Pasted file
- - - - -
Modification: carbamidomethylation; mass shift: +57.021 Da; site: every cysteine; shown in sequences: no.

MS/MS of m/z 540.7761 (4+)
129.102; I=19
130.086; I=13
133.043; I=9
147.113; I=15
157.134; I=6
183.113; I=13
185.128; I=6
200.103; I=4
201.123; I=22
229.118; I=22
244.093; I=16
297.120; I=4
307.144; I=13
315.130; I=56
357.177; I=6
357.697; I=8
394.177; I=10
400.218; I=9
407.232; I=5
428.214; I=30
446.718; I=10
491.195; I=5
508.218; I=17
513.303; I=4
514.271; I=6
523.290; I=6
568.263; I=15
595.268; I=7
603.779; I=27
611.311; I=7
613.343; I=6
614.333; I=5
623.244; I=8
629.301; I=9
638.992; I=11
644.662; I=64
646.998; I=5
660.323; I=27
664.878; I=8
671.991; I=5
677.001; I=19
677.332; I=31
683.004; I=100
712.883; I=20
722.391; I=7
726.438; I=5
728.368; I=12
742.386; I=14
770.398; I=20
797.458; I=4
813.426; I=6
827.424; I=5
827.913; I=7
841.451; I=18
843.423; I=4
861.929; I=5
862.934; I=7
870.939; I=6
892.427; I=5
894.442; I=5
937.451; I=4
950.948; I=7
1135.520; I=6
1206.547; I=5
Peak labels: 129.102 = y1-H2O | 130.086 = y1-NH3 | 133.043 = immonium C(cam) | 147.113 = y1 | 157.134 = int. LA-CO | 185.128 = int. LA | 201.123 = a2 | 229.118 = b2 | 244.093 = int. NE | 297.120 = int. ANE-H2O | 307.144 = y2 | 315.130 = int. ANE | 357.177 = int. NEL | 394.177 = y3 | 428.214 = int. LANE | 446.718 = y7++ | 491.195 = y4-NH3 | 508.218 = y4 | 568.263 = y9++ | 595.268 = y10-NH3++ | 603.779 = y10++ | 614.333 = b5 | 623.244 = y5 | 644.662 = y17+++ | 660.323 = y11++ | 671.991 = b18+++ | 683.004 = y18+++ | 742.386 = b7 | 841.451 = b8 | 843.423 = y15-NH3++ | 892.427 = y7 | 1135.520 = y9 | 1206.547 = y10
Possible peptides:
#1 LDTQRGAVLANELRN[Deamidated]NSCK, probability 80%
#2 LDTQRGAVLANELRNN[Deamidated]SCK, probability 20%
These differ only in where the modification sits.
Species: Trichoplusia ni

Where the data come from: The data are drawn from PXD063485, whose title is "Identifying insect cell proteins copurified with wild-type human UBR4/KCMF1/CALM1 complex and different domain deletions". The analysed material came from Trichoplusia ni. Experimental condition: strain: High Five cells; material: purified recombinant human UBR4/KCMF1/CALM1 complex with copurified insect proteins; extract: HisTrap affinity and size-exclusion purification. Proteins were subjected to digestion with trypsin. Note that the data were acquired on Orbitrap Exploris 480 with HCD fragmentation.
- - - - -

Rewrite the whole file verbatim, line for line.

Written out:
Modification: carbamidomethylation; mass shift: +57.021 Da; site: every cysteine; shown in sequences: no.

MS/MS of m/z 540.7761 (4+)
129.102; I=19
130.086; I=13
133.043; I=9
147.113; I=15
157.134; I=6
183.113; I=13
185.128; I=6
200.103; I=4
201.123; I=22
229.118; I=22
244.093; I=16
297.120; I=4
307.144; I=13
315.130; I=56
357.177; I=6
357.697; I=8
394.177; I=10
400.218; I=9
407.232; I=5
428.214; I=30
446.718; I=10
491.195; I=5
508.218; I=17
513.303; I=4
514.271; I=6
523.290; I=6
568.263; I=15
595.268; I=7
603.779; I=27
611.311; I=7
613.343; I=6
614.333; I=5
623.244; I=8
629.301; I=9
638.992; I=11
644.662; I=64
646.998; I=5
660.323; I=27
664.878; I=8
671.991; I=5
677.001; I=19
677.332; I=31
683.004; I=100
712.883; I=20
722.391; I=7
726.438; I=5
728.368; I=12
742.386; I=14
770.398; I=20
797.458; I=4
813.426; I=6
827.424; I=5
827.913; I=7
841.451; I=18
843.423; I=4
861.929; I=5
862.934; I=7
870.939; I=6
892.427; I=5
894.442; I=5
937.451; I=4
950.948; I=7
1135.520; I=6
1206.547; I=5
Peak labels: 129.102 = y1-H2O | 130.086 = y1-NH3 | 133.043 = immonium C(cam) | 147.113 = y1 | 157.134 = int. LA-CO | 185.128 = int. LA | 201.123 = a2 | 229.118 = b2 | 244.093 = int. NE | 297.120 = int. ANE-H2O | 307.144 = y2 | 315.130 = int. ANE | 357.177 = int. NEL | 394.177 = y3 | 428.214 = int. LANE | 446.718 = y7++ | 491.195 = y4-NH3 | 508.218 = y4 | 568.263 = y9++ | 595.268 = y10-NH3++ | 603.779 = y10++ | 614.333 = b5 | 623.244 = y5 | 644.662 = y17+++ | 660.323 = y11++ | 671.991 = b18+++ | 683.004 = y18+++ | 742.386 = b7 | 841.451 = b8 | 843.423 = y15-NH3++ | 892.427 = y7 | 1135.520 = y9 | 1206.547 = y10
Possible peptides:
#1 LDTQRGAVLANELRN[Deamidated]NSCK, probability 80%
#2 LDTQRGAVLANELRNN[Deamidated]SCK, probability 20%
These differ only in where the modification sits.
Species: Trichoplusia ni

Where the data come from: The data are drawn from PXD063485, whose title is "Identifying insect cell proteins copurified with wild-type human UBR4/KCMF1/CALM1 complex and different domain deletions". The analysed material came from Trichoplusia ni. Experimental condition: strain: High Five cells; material: purified recombinant human UBR4/KCMF1/CALM1 complex with copurified insect proteins; extract: HisTrap affinity and size-exclusion purification. Proteins were subjected to digestion with trypsin. Note that the data were acquired on Orbitrap Exploris 480 with HCD fragmentation.